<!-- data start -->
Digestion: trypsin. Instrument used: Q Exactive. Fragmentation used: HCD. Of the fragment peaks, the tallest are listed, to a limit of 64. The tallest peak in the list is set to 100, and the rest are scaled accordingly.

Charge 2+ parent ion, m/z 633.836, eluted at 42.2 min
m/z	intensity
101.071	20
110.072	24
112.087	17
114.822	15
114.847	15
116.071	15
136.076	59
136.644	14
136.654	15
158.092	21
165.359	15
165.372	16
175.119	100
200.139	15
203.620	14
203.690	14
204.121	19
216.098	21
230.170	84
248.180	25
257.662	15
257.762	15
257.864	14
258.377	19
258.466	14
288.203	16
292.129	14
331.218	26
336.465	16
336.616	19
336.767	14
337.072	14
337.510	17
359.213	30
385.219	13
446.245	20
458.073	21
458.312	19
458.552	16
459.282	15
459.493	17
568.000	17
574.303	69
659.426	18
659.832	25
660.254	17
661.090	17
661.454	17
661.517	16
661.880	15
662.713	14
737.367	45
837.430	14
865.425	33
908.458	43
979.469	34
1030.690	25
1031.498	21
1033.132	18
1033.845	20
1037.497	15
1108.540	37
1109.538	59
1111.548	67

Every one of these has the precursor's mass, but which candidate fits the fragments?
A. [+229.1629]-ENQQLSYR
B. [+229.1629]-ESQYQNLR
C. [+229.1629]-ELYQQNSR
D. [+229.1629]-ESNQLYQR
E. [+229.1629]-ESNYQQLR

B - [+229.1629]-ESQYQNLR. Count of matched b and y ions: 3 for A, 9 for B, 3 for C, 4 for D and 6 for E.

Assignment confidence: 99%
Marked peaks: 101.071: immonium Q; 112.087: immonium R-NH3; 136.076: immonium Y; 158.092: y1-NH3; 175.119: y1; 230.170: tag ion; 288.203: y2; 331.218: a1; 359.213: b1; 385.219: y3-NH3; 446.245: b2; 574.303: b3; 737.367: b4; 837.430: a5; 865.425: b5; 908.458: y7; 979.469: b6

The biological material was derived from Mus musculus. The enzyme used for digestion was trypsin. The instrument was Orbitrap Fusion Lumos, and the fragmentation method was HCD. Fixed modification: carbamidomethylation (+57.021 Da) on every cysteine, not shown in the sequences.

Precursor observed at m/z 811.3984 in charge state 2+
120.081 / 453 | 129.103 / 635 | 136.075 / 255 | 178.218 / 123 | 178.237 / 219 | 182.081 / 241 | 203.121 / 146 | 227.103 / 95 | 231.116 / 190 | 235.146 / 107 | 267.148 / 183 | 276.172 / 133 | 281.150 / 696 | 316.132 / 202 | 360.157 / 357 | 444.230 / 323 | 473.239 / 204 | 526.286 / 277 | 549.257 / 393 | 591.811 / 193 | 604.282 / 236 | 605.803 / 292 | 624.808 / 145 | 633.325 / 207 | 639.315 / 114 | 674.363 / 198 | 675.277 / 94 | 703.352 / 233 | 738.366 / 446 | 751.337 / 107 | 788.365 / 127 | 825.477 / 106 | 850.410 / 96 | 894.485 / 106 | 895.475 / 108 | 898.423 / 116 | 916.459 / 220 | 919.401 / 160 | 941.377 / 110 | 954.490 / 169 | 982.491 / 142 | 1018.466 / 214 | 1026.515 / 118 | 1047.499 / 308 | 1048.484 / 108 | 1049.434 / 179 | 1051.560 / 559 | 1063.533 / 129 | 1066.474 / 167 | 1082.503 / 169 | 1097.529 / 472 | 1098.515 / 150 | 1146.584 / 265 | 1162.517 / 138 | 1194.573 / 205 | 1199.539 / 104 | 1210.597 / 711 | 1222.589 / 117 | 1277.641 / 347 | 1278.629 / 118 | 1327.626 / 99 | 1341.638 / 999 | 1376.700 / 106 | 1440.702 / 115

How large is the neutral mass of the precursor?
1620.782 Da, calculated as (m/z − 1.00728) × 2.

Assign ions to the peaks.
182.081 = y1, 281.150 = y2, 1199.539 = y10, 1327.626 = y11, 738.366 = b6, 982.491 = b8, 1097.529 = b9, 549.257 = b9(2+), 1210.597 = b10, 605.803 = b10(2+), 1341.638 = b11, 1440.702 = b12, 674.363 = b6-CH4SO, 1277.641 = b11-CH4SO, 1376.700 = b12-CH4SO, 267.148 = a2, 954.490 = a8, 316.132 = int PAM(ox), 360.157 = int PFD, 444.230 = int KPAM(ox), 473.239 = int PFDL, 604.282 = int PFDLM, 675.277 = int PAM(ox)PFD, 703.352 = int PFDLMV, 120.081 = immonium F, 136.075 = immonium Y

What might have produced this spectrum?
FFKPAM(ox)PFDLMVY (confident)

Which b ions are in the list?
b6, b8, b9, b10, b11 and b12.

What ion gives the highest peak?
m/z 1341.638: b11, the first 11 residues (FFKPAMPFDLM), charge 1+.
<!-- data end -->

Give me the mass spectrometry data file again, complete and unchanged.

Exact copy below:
Digestion: trypsin. Instrument used: Q Exactive. Fragmentation used: HCD. Of the fragment peaks, the tallest are listed, to a limit of 64. The tallest peak in the list is set to 100, and the rest are scaled accordingly.

Charge 2+ parent ion, m/z 633.836, eluted at 42.2 min
m/z	intensity
101.071	20
110.072	24
112.087	17
114.822	15
114.847	15
116.071	15
136.076	59
136.644	14
136.654	15
158.092	21
165.359	15
165.372	16
175.119	100
200.139	15
203.620	14
203.690	14
204.121	19
216.098	21
230.170	84
248.180	25
257.662	15
257.762	15
257.864	14
258.377	19
258.466	14
288.203	16
292.129	14
331.218	26
336.465	16
336.616	19
336.767	14
337.072	14
337.510	17
359.213	30
385.219	13
446.245	20
458.073	21
458.312	19
458.552	16
459.282	15
459.493	17
568.000	17
574.303	69
659.426	18
659.832	25
660.254	17
661.090	17
661.454	17
661.517	16
661.880	15
662.713	14
737.367	45
837.430	14
865.425	33
908.458	43
979.469	34
1030.690	25
1031.498	21
1033.132	18
1033.845	20
1037.497	15
1108.540	37
1109.538	59
1111.548	67

Every one of these has the precursor's mass, but which candidate fits the fragments?
A. [+229.1629]-ENQQLSYR
B. [+229.1629]-ESQYQNLR
C. [+229.1629]-ELYQQNSR
D. [+229.1629]-ESNQLYQR
E. [+229.1629]-ESNYQQLR

B - [+229.1629]-ESQYQNLR. Count of matched b and y ions: 3 for A, 9 for B, 3 for C, 4 for D and 6 for E.

Assignment confidence: 99%
Marked peaks: 101.071: immonium Q; 112.087: immonium R-NH3; 136.076: immonium Y; 158.092: y1-NH3; 175.119: y1; 230.170: tag ion; 288.203: y2; 331.218: a1; 359.213: b1; 385.219: y3-NH3; 446.245: b2; 574.303: b3; 737.367: b4; 837.430: a5; 865.425: b5; 908.458: y7; 979.469: b6

The biological material was derived from Mus musculus. The enzyme used for digestion was trypsin. The instrument was Orbitrap Fusion Lumos, and the fragmentation method was HCD. Fixed modification: carbamidomethylation (+57.021 Da) on every cysteine, not shown in the sequences.

Precursor observed at m/z 811.3984 in charge state 2+
120.081 / 453 | 129.103 / 635 | 136.075 / 255 | 178.218 / 123 | 178.237 / 219 | 182.081 / 241 | 203.121 / 146 | 227.103 / 95 | 231.116 / 190 | 235.146 / 107 | 267.148 / 183 | 276.172 / 133 | 281.150 / 696 | 316.132 / 202 | 360.157 / 357 | 444.230 / 323 | 473.239 / 204 | 526.286 / 277 | 549.257 / 393 | 591.811 / 193 | 604.282 / 236 | 605.803 / 292 | 624.808 / 145 | 633.325 / 207 | 639.315 / 114 | 674.363 / 198 | 675.277 / 94 | 703.352 / 233 | 738.366 / 446 | 751.337 / 107 | 788.365 / 127 | 825.477 / 106 | 850.410 / 96 | 894.485 / 106 | 895.475 / 108 | 898.423 / 116 | 916.459 / 220 | 919.401 / 160 | 941.377 / 110 | 954.490 / 169 | 982.491 / 142 | 1018.466 / 214 | 1026.515 / 118 | 1047.499 / 308 | 1048.484 / 108 | 1049.434 / 179 | 1051.560 / 559 | 1063.533 / 129 | 1066.474 / 167 | 1082.503 / 169 | 1097.529 / 472 | 1098.515 / 150 | 1146.584 / 265 | 1162.517 / 138 | 1194.573 / 205 | 1199.539 / 104 | 1210.597 / 711 | 1222.589 / 117 | 1277.641 / 347 | 1278.629 / 118 | 1327.626 / 99 | 1341.638 / 999 | 1376.700 / 106 | 1440.702 / 115

How large is the neutral mass of the precursor?
1620.782 Da, calculated as (m/z − 1.00728) × 2.

Assign ions to the peaks.
182.081 = y1, 281.150 = y2, 1199.539 = y10, 1327.626 = y11, 738.366 = b6, 982.491 = b8, 1097.529 = b9, 549.257 = b9(2+), 1210.597 = b10, 605.803 = b10(2+), 1341.638 = b11, 1440.702 = b12, 674.363 = b6-CH4SO, 1277.641 = b11-CH4SO, 1376.700 = b12-CH4SO, 267.148 = a2, 954.490 = a8, 316.132 = int PAM(ox), 360.157 = int PFD, 444.230 = int KPAM(ox), 473.239 = int PFDL, 604.282 = int PFDLM, 675.277 = int PAM(ox)PFD, 703.352 = int PFDLMV, 120.081 = immonium F, 136.075 = immonium Y

What might have produced this spectrum?
FFKPAM(ox)PFDLMVY (confident)

Which b ions are in the list?
b6, b8, b9, b10, b11 and b12.

What ion gives the highest peak?
m/z 1341.638: b11, the first 11 residues (FFKPAMPFDLM), charge 1+.